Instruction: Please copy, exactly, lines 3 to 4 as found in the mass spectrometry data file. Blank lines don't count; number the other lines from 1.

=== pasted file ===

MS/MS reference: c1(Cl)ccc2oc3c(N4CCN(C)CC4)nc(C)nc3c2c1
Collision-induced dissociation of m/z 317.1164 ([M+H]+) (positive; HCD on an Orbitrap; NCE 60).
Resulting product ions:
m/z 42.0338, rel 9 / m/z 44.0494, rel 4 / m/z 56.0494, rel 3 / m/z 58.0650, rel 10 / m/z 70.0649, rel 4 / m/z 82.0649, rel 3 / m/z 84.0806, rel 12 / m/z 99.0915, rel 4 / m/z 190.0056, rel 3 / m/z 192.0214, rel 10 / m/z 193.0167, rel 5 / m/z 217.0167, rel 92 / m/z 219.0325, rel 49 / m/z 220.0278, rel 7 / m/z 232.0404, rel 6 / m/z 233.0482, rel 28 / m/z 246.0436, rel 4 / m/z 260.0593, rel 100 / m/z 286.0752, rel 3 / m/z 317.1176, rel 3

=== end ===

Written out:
Resulting product ions:
m/z 42.0338, rel 9 / m/z 44.0494, rel 4 / m/z 56.0494, rel 3 / m/z 58.0650, rel 10 / m/z 70.0649, rel 4 / m/z 82.0649, rel 3 / m/z 84.0806, rel 12 / m/z 99.0915, rel 4 / m/z 190.0056, rel 3 / m/z 192.0214, rel 10 / m/z 193.0167, rel 5 / m/z 217.0167, rel 92 / m/z 219.0325, rel 49 / m/z 220.0278, rel 7 / m/z 232.0404, rel 6 / m/z 233.0482, rel 28 / m/z 246.0436, rel 4 / m/z 260.0593, rel 100 / m/z 286.0752, rel 3 / m/z 317.1176, rel 3